Q. Contrast the Chinese view of art with the European view with examples.
Ans. The Chinese view of art is different from the European view of art. The Chinese view is spiritual one while the European view is entirely illusionistic. Chinese paintings reveal the spirit of art while European paintings are perfect imitations of nature. In the Chinese painting the painter can take the Emperor in a cave in the landscape where the inside is beyond anything that words can convey. On the other hand, in the European painting a painter paints a fly exactly like a real fly. The master was pleased and allowed his daughter to marry the man she wanted.
Q. Explain the concept of ‘Shanshui’.
Ans. A classical Chinese landscape is not meant to reproduce an actual view. To appreciate a Chinese painting one needs to enter the mind of the painter. The landscape is inner and spiritual. The concept is expressed as “Shanshui”, meaning ‘mountain water‘. It represents the word ‘landscape‘. The mountain is ‘Yang‘ the symbol of reaching vertically toward heaven. It is dry and warm. Water is ‘Yin‘ which is horizontally flowing on earth and is cool and moist. The interaction of both is the fundamental notion of Daosim. But there is also a third element which is always overlooked. It is the middle void where the interaction of ‘Yang‘ and ‘Yin‘ takes place. This concept can be compared with the yogic practice of ‘pranayama‘—breath in, retain, and breath out. The suspension of breath is the void. Here meditation takes place.
Q. What do you understand by their terms ‘outsider art’ and ‘art brut’ or ‘raw art’?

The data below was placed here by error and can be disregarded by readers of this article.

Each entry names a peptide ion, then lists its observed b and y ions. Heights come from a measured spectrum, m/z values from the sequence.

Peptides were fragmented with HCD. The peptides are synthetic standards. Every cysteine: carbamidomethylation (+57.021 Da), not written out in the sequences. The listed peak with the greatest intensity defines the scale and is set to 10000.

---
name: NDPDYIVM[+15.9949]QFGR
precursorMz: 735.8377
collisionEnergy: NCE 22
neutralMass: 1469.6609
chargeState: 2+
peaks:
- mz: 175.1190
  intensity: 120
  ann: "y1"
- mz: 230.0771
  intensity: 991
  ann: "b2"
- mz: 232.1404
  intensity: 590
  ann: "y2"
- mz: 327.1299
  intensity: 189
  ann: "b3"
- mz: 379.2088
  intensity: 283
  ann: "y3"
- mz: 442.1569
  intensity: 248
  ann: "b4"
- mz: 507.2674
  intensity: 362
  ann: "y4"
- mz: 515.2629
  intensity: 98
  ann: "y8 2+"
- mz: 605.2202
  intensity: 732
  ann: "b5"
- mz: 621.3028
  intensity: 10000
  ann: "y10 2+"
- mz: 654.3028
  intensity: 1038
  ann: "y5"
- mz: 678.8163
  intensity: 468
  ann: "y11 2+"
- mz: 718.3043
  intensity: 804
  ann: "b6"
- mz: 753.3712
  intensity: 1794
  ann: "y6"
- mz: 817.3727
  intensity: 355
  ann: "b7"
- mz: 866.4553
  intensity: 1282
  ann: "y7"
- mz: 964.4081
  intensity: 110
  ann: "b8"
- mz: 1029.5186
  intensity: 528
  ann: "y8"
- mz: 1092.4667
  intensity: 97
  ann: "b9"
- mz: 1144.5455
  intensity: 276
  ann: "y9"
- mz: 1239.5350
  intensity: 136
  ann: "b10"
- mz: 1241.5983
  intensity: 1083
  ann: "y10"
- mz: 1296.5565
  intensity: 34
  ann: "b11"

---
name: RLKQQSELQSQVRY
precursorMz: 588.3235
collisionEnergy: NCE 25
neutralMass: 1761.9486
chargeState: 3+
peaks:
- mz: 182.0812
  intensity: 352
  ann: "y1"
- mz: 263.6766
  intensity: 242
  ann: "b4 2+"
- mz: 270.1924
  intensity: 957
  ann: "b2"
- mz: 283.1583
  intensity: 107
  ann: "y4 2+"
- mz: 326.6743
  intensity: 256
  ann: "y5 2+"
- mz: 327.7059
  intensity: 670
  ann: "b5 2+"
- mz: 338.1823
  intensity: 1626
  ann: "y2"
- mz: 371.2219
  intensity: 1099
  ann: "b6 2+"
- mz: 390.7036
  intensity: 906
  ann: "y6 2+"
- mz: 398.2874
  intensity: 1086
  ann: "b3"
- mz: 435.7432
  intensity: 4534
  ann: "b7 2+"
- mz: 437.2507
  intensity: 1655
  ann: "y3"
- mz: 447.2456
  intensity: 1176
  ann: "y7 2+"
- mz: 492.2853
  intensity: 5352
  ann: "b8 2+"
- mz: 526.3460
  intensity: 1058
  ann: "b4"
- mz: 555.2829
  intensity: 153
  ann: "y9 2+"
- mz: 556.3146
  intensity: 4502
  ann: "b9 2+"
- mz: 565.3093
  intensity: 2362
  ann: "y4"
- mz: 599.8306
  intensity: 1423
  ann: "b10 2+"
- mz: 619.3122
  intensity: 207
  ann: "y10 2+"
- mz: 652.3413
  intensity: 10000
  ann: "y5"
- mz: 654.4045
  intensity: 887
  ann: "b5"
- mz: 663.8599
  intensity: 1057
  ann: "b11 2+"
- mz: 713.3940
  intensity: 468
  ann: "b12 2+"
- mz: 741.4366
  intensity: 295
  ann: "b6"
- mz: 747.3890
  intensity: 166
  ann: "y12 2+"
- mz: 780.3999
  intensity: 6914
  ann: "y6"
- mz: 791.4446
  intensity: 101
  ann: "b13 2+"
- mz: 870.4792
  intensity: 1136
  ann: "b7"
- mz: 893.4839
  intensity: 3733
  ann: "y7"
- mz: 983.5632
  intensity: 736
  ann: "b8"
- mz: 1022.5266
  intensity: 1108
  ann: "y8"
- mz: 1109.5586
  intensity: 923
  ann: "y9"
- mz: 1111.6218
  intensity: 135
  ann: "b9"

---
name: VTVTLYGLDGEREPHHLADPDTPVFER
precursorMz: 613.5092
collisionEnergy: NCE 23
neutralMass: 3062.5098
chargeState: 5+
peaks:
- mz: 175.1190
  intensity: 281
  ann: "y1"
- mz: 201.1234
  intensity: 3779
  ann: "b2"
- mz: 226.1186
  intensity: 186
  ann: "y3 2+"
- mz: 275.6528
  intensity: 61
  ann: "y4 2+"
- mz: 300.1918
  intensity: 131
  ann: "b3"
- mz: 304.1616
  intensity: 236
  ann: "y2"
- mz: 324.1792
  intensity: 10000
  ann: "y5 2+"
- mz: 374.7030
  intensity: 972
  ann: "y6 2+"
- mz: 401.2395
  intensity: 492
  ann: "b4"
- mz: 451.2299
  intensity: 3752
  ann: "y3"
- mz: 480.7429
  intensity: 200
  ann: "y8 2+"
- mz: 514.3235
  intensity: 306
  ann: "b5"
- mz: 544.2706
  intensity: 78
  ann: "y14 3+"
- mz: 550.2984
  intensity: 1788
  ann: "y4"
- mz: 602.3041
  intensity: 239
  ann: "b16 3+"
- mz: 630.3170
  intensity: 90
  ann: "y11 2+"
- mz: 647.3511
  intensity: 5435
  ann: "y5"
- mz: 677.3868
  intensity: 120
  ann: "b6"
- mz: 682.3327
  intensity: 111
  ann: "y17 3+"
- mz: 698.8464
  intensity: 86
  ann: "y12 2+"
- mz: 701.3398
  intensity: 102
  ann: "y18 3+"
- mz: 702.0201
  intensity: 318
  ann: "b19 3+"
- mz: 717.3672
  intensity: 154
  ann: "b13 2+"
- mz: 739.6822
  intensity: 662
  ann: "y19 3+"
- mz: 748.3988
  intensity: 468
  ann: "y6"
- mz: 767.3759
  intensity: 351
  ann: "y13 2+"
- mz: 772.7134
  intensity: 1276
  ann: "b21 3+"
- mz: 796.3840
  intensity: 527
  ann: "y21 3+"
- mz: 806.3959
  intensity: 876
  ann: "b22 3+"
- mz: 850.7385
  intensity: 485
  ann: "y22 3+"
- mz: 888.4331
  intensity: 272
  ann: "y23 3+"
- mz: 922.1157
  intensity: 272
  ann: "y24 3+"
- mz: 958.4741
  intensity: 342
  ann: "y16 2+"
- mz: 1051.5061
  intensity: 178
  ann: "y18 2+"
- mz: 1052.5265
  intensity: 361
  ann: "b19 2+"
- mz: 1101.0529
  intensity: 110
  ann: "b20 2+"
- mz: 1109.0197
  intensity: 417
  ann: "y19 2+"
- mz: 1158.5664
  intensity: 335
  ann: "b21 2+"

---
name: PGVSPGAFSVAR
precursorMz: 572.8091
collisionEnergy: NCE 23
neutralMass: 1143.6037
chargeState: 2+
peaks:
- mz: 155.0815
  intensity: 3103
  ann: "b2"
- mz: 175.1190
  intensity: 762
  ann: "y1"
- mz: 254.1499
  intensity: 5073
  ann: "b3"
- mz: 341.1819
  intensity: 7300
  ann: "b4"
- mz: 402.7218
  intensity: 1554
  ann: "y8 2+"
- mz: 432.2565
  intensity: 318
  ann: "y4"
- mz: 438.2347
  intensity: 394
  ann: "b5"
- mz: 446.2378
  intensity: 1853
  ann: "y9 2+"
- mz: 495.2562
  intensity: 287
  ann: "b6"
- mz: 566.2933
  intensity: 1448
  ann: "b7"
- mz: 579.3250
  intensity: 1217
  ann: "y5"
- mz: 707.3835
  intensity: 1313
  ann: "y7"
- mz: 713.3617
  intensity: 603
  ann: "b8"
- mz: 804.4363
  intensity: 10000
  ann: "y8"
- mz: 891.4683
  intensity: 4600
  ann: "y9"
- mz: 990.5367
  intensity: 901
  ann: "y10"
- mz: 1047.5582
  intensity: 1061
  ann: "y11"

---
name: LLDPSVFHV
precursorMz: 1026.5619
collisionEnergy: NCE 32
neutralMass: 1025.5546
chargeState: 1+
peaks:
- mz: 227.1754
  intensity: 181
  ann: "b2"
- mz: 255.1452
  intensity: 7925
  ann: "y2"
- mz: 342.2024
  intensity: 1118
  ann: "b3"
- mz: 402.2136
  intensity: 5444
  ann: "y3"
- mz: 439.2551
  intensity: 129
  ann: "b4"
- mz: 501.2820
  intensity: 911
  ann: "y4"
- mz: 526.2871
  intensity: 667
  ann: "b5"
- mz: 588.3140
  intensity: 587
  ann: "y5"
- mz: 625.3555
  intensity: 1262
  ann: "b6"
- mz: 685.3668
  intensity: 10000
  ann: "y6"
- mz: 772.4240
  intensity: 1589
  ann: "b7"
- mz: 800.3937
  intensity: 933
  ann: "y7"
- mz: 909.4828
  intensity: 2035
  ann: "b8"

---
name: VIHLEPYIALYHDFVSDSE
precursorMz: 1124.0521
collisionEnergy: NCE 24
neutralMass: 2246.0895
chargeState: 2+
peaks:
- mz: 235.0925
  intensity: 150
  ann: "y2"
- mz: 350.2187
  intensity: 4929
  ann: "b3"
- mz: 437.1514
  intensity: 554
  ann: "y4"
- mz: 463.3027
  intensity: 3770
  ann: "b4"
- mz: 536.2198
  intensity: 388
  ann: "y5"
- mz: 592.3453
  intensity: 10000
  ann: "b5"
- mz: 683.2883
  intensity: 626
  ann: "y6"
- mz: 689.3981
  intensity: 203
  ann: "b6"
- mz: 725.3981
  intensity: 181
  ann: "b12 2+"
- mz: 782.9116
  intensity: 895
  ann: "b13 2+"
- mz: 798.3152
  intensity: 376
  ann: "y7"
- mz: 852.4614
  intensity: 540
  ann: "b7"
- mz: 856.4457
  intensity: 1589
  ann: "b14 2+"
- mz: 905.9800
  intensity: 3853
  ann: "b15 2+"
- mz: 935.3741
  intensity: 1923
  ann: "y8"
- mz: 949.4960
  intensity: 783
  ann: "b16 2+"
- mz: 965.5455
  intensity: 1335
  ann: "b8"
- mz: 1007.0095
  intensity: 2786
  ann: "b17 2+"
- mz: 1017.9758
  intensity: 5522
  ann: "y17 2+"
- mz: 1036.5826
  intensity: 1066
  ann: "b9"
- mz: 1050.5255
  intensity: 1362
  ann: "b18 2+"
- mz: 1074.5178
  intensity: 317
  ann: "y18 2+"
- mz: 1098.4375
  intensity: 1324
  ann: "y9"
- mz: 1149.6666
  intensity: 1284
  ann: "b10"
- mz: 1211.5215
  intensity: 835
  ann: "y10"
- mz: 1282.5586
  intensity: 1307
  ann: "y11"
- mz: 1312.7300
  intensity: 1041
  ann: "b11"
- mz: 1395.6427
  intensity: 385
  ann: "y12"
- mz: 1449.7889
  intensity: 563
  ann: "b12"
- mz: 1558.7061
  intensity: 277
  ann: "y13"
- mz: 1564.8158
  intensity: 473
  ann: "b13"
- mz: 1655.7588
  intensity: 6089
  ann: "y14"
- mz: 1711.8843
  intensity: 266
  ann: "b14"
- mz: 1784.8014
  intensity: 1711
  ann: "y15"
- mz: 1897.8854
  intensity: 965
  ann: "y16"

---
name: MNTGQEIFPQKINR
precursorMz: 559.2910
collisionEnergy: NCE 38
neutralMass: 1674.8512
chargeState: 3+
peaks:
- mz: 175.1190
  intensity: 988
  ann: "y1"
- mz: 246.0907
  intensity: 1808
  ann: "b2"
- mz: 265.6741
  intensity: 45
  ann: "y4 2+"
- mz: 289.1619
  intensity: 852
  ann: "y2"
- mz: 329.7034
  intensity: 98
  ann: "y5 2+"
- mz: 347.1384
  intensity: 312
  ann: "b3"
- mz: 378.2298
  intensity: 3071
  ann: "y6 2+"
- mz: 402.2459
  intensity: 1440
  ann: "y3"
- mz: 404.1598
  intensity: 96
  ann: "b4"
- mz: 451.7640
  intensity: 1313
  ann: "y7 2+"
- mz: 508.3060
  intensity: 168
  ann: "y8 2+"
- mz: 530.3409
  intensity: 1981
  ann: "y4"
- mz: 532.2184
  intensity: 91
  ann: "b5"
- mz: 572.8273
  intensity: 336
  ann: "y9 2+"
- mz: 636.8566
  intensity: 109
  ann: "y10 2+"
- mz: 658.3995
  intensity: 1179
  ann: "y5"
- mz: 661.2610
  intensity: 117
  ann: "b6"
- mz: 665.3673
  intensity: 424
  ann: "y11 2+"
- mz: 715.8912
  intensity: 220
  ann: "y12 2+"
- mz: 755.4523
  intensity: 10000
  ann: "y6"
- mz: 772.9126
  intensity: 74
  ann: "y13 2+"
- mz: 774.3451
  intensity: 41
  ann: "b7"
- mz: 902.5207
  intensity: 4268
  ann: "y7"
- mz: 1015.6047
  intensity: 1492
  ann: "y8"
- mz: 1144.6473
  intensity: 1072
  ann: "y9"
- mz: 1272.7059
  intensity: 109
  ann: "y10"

Ans. Outsider art is a type of art practised by those who have no formal training of art and inspite of it, they show an artistic insight.
Q. Who was the ‘untutored genius who created a paradise’ and what is the nature of his contribution to art?
Ans. 80 year old Nek Chand was an untutored genius who created the ‘paradise.’ He created a garden sculpted with stones and recycled material which is known as the Rock Garden, at Chandigarh.
Q. “The Emperor may rule over the territory he has conquered, but only the artists knows the way within.”
Ans. Everything has two aspects like the two sides of a coin. We find the outer material a form that can be seen by everyone. There are beautiful trees, rivers, birds, mountains and stars. Ordinary people do not look beyond the outer form. But there is a spirit within that cannot be easily seen. But artists, poets, saints and philosophers have aspiritual vision to grasp the beauty of the soul. We often read poems about things that seem commonplace to an ordinary person. But the poet hears the music in the blowing of winds, falling of rain, twinkling of stars and runnings streams. Wordsworth could see every object of nature covered with a heavenly light. The painting of Monalisa is well known who was an ordinary woman but was caught in a special significance by the painter. He painted her on the canvas and it has intrigued generations of people to know what was at the back of her mind. No one knew it. Even the king could not tell.
Q. “The Landscape is an inner one, a spiritual and conceptual space.”
Ans. Classical Chinese paintings differ from the Western paintings. The Western artist reproduces a realistic picture of what he sees. He expects the viewer to see it as he sees it. But the Chinese painter does not reproduces the real scene. He visualises it in his own way. He paints a picture for the viewer and expects him to try to understand the spirit. Landscape was his concept. It was his vision of it. He put that vision on the canvas.